INTERNATIONAL COASTAL CLEAN UP DAY 15 SEPTEMBER 2018

September 15, 2018

The Marine Dynamics / Dyer Island Conservation Trust (DICT,) together with the Overstrand Municipality partnered for International Coastal Clean Up day, doing the 1,5km stretch of rocky coastline from the Gansbaai Caravan Park towards the tidal pool. International Coastal Clean Up Day is a global movement with all trash recorded going into the South African database with PlasticsSA and the global database held by Ocean Conservancy. Various members of the public joined the clean-up, as did the DICT’s Environmental Education Programme (DEEP) accompanied by a few of their parents. Other groups included Laerskool Gansbaai, Gansbaai Primer, Gansbaai Academia, Grootbos, and International Marine Volunteers. In total there were 58 children and 20 adults. The Development and Planning division of the Department of Environmental Affairs kindly donated goodie bags for the DEEP children.

At the end of the clean-up there were 40 bags weighing 100,25 Kg’s. Top finds: Glass pieces 736 / Plastic pieces 517 / Straws/Sticks 314 /Cigarette butts 306. Strangest items found: Candles, Batteries, Shoe hangers, Umbrella. Pinkey Ngewu of the Trust had this to say, “Every person, every action, every bucket full of plastic removed from the beach can make the ocean a little bit healthier. Let’s love the ocean and refuse unnecessary plastic, one of the top known ocean pollutants.”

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ARBOR WEEK

September 06, 2018

Arbor Day is an environmental awareness day in which individuals and groups are encouraged to plant trees. Though usually observed in the spring, the date varies, depending on climate and suitable planting season. South Africa first celebrated this event in 1983 and it is now celebrated for a week in September. The event captured the imagination of people who recognised the need for raising awareness of the value of trees in our society. As sources of building material, food, medicine, and simple scenic beauty, trees play a vital role in the health and well-being of our communities. The Dyer Island Conservation Trust’s Environmental Education Programme known as DEEP in partnership with Overstrand Municipality, Marine Dynamics and International Marine Volunteers participated in community "greening" event by planting trees (Wild olive and Cape ash) at the local high school, Gansbaai Academia, to improve the health and beauty of the school environment and create a green future for South Africa.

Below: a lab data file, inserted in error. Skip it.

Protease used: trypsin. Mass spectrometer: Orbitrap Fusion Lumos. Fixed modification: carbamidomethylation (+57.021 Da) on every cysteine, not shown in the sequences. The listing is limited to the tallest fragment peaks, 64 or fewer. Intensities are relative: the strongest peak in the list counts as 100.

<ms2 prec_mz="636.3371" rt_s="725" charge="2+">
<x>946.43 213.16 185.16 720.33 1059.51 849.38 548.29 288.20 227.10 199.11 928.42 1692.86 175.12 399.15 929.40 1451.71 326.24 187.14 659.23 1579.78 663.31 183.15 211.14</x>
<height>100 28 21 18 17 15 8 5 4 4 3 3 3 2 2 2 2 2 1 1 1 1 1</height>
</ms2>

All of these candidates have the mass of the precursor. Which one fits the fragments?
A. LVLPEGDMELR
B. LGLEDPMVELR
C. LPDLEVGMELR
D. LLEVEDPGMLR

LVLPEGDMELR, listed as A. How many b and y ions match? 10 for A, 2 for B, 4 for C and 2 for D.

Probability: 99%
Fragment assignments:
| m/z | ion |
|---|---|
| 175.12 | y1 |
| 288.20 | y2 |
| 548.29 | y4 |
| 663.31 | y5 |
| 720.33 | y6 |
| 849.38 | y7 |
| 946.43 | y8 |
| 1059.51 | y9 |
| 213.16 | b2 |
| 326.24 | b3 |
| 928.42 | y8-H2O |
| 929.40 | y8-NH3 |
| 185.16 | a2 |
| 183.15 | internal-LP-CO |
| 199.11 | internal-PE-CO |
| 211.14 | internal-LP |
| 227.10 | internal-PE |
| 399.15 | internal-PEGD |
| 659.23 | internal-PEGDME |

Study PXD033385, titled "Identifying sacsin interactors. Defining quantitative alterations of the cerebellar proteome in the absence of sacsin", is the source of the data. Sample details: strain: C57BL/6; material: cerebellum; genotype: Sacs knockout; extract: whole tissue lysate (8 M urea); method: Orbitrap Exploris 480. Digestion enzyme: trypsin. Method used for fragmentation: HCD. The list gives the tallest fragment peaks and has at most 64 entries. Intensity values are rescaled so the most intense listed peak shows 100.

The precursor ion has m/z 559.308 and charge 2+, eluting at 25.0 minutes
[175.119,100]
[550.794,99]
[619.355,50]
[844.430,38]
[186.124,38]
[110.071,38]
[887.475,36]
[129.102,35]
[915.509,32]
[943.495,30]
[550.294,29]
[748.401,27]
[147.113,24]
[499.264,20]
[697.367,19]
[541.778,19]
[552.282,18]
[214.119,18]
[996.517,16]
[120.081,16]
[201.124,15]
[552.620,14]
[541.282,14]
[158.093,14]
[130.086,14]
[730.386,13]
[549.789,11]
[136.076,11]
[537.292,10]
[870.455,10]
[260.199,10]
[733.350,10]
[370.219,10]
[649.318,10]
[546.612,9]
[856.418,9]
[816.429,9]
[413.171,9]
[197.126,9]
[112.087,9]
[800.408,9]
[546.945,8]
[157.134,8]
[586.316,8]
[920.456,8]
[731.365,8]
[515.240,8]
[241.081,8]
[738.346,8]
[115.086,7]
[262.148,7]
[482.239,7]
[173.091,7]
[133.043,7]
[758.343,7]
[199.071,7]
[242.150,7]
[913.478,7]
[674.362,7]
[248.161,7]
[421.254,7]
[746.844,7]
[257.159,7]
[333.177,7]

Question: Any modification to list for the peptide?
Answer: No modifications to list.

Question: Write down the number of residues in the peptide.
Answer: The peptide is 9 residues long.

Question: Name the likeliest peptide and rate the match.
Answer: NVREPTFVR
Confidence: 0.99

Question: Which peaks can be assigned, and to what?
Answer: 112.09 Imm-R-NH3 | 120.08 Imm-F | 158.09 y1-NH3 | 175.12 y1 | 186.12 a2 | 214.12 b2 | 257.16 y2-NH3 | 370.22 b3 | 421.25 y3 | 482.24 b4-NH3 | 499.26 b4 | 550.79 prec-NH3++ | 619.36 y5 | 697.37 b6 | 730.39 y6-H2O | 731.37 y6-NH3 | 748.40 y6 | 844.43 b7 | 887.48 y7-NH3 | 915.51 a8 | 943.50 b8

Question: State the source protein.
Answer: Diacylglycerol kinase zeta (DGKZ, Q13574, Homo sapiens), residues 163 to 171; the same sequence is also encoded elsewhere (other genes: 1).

A medium-sized, evergreen tree, the wild olive (Olea europaea) is found throughout Africa, Arabia, India and China. Its sweetly scented flowers are creamy-white and appear from Spring through to Summer, followed by the small, deep purply-black fruit which when ripe are enjoyed by a host of birds and other animals.  The Wild olive tree is protected in South Africa. The Cape ash (Ekebergia capensis) is a large attractive evergreen tree and found in South Africa, Uganda and the Democratic Republic of Congo. Like the Wild olive, its fruit is enjoyed by birds and mammals. Both trees will provide shade and protection from the wind.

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